Pakistan’s Game On With Maulanas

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By this sudden but calculated move, Pakistan  has tried to warm up to Saudi Arabia which has of late started distancing it

SHANTANU MUKHARJI

ONE more controversy has hit the religious and social circles in Pakistan adding fresh challenges to the beleaguered country, where Prime Minister Imran Khan is faced with threats of dismissal. In a dramatic move on December 31, the ministry of religious affairs and interfaith harmony unceremoniously and summarily removed Mufti Muneeb-ur-Rahman from the post of chairman of the Ruet-i-Hilal committee.

He was perhaps the longest-serving chairman of this crucial committee and was occupying the post since 1977. Earlier, president Pervez Musharraf had given him an extension in year 2000 and subsequently, the Pakistan People’s Party regime under Asif Zardari had extended Mufti’s tenure in 2012.

The new incumbent is Maulana Abdul Khabeer Azad of Badshahi Mosque, Lahore. Azad claims to be one of the grandsons of Maulana Abul Kalam Azad. His appointment has, by and large, caused ripples amongst the religious fraternity as the new appointee is believed to be a hardcore Wahabi belonging to the Deobund school of thought. More significantly, the buzz going around is that prior to his appointment, the Saudi ambassador in Islamabad had met Pakistan’s Foreign Minister Shah Mehmood Qureshi and the Saudis were insisting on the appointment of a candidate who is less liberal and espoused the religious extremist thoughts.

It’s further believed that Pakistan, by this sudden but calculated move, has tried to warm up to Saudi Arabia which has of late started distancing from Pakistan giving a clear signal to keep off its path. Saudi’s consistent stand in not allowing the  Organisation of Islamic Cooperation to raise Kashmir in its forum has also caused immense anxiety to Pakistan just as Riyadh and New Delhi are coming much closer than before.

However, this may be a Pakistani gesture to try and get a foothold in Saudi Arabian scheme of things, but it is very unlikely that Saudi Arabia will act on something which is detrimental to Indian geopolitical and security interests. Pakistan’s efforts to come close to Saudi Arabia is also borne by the fact that very recently, Pakistan appointed Maulana Tahir Ashrafi, a sworn Wahabi Ahl-e Hadis, as the special envoy to the Middle East with a special brief for Saudi Arabia. These are all optics’ overtures to win over Saudi Arabia.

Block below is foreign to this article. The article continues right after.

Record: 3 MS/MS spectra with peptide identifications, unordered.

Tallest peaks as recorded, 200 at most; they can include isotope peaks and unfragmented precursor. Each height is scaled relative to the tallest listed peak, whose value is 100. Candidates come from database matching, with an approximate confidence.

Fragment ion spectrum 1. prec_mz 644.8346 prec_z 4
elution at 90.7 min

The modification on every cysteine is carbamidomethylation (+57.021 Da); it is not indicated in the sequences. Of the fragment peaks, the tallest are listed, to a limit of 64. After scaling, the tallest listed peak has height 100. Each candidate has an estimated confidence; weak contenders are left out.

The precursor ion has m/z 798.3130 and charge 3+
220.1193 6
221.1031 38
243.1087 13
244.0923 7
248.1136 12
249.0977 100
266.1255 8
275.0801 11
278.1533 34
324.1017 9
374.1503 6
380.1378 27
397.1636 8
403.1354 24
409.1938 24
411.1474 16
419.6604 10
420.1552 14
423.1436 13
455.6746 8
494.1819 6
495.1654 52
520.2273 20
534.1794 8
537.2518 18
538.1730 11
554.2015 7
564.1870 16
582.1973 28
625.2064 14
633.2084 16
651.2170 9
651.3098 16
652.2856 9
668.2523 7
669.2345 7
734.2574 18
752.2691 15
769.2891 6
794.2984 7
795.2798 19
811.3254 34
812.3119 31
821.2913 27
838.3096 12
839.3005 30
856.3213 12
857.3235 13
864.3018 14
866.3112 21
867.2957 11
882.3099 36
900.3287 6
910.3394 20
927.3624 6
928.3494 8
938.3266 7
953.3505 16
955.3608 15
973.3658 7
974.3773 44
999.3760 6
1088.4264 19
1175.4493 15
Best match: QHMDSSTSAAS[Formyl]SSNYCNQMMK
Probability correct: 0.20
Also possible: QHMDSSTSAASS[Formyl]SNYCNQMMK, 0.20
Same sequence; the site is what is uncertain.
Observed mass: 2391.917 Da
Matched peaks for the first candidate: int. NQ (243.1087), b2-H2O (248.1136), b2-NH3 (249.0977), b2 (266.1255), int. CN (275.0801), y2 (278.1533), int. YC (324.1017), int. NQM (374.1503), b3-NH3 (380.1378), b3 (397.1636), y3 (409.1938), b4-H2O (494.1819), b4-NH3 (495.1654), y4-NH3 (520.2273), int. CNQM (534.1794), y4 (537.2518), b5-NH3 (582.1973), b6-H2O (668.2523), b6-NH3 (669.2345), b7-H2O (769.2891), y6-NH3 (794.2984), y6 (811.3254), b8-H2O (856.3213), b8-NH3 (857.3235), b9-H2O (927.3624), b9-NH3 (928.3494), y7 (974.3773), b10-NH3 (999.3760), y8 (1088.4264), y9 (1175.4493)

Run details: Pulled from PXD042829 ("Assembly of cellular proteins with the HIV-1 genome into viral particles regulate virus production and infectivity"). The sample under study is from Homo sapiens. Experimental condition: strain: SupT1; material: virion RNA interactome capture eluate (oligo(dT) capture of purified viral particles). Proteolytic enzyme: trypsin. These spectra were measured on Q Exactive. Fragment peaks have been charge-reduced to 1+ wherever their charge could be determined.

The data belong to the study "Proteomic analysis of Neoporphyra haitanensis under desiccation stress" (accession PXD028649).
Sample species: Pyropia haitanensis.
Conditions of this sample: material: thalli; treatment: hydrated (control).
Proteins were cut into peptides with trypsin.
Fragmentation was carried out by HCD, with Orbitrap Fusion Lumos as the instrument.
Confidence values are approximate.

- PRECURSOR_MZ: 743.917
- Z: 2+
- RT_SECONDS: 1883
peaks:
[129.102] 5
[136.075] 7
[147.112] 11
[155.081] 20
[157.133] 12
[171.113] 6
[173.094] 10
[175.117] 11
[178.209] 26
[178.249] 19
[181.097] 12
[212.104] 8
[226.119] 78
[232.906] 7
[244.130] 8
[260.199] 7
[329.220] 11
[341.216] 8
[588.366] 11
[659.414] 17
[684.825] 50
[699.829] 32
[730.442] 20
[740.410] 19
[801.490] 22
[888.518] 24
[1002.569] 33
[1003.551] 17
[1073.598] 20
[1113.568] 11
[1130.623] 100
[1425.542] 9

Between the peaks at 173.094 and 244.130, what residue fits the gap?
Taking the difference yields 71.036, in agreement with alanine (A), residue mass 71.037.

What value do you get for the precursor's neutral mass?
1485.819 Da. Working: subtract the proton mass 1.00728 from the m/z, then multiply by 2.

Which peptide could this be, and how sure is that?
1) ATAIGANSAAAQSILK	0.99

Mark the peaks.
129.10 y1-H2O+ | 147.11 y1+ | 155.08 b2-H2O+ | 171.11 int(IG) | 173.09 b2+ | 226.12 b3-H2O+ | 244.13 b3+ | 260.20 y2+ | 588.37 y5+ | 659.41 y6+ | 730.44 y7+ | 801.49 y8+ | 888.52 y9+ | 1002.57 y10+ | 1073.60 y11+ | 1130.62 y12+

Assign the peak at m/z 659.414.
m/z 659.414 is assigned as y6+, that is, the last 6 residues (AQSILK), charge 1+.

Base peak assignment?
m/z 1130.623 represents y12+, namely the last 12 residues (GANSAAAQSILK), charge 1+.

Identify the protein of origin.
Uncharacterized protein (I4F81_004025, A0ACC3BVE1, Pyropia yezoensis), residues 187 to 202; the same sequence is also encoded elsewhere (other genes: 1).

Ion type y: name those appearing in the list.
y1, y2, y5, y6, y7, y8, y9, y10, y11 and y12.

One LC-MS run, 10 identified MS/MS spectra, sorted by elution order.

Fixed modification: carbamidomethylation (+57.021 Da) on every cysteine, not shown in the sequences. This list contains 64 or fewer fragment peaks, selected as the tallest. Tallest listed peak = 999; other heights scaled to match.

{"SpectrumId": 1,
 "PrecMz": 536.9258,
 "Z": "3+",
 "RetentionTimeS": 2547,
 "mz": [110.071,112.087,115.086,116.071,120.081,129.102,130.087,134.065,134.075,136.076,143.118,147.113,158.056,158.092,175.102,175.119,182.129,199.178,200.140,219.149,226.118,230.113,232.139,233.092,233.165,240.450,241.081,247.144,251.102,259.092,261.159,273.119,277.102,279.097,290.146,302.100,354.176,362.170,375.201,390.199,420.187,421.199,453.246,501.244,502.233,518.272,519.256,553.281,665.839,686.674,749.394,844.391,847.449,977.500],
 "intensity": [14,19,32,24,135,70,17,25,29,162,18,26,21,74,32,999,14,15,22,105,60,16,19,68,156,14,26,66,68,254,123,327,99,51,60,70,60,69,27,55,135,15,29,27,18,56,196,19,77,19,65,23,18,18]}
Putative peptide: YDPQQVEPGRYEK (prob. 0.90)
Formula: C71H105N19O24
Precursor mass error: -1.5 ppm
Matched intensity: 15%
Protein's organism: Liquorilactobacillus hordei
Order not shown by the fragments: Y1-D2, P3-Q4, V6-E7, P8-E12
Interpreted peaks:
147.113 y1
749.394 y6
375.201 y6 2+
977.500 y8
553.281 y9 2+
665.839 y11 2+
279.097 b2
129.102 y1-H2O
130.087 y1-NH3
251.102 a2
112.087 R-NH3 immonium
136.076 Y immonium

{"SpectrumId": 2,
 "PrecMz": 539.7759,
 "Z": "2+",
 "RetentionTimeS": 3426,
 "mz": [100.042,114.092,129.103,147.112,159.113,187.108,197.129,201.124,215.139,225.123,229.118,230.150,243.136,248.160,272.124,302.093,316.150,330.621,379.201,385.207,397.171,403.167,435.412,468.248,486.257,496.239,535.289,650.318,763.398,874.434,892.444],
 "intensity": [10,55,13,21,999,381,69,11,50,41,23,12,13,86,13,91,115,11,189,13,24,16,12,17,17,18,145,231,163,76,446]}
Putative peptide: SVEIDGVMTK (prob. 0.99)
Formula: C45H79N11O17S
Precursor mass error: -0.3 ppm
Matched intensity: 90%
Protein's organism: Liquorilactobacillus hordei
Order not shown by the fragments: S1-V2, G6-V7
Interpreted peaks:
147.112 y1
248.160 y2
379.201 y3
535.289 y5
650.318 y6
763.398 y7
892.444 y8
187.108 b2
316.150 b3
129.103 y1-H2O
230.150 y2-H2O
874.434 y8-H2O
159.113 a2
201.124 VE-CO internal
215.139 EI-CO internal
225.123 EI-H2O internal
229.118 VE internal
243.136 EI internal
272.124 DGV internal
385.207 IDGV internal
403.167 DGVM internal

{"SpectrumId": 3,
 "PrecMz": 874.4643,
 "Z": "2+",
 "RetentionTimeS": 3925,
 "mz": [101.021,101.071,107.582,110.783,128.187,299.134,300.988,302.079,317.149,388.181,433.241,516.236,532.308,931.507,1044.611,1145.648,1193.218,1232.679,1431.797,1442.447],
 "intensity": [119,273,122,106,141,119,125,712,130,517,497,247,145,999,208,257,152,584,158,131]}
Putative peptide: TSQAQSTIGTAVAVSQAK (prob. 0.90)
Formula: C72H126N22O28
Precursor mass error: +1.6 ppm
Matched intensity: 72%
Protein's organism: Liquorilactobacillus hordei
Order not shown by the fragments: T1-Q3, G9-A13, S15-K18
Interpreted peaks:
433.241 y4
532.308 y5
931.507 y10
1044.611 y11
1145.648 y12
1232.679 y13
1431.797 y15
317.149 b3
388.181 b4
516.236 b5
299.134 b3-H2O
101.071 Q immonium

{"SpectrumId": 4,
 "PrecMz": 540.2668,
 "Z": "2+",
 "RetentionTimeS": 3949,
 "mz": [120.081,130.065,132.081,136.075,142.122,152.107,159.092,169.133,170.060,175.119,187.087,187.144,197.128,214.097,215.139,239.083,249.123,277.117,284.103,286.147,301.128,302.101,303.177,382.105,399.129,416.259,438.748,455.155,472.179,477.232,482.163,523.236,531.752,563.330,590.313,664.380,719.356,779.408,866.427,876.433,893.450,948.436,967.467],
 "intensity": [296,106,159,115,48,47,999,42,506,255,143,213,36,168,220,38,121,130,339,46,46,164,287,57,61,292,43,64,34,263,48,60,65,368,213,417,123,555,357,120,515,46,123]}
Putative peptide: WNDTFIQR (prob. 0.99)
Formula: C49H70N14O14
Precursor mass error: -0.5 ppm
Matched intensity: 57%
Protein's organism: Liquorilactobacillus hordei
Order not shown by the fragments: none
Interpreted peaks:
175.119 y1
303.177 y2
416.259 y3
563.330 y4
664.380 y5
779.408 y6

In this context, it appears imperative to examine the implications of this appointment which may per se, look to be a local issue but has far-reaching fallout impinging on Pakistani polity and for the Indian watchers of Pakistan to observe the religious trends affecting its polity. Opposition to the present Maulana’s predecessor, Muneeb, came from the religious clerics belonging to the province of Khyber Pakhtunkhwa and Mufti Shahbuddin Popalzai of Qasim Ali Khan mosque was vehemently vocal for Muneeb’s inglorious exit. Adding fuel to fire was the Religious Interfaith Minister of Pakistan Fawad Choudhry, who did not see eye to eye with Muneeb, alleging that as the chairman of the Hilal committee, Muneeb was opposing an almanac which was supposedly based on latest science and technology as, according to him, the government was trying to introduce progressive elements into the committee which was opposed by Muneeb.

He further said the Pakistani government was planning to put in place lunar observatories at four different locations in Pakistan which was resisted by Muneeb. However, experts and a large section of liberal religious commentators apprehend that this change might take Pakistan back to military dictator Zia ul Haq’s regime which saw religious fundamentalism at its zenith.

Another important aspect, perhaps the most crucial one, is a political move. It proves how in Pakistan religion is conveniently mixed with politics. The ongoing protests to oust the Prime Minister are coordinated by Maulana Fazlur Rahman of the Jamait ul Islam.  And it is the same JuI which has been seeking removal of Muneeb to grab space in politico-religious activities.

Muneeb’s recent removal must have given Fazlur Rahman some sigh of relief. And behind the scene there could be some secret deal between Imran Khan and Fawad Choudhry to neutralise Fazlur to take the wind out from the sails of the Progressive Democratic Movement which is now a thorn in Imran Khan’s flesh with all the major political parties pitching in to mount pressure on him to quit. So, the developments have been dramatic confirming that howsoever Imran Khan may try to show that in his regime, religion is kept at an arms’ length, in reality, the picture is totally different.

As is generally known, Pakistan’s credibility has suffered after a severe beating due to economic lapses, spurt in terrorism, abetment to cross-border terrorism etc. Plus, a hate-India centric foreign policy with focus on Kashmir has drummed up psychological warfare, based on false propaganda etc, Above all, the use of ‘deep state’ to foment terror designs supporting the homegrown terror groups by religious indoctrination has badly backfired.

It would, therefore, appear advisable for Pakistan to delink religion from politics to try and allow democracy to remain in place. Any flirting with religion would be costly leaving no chances for redemption.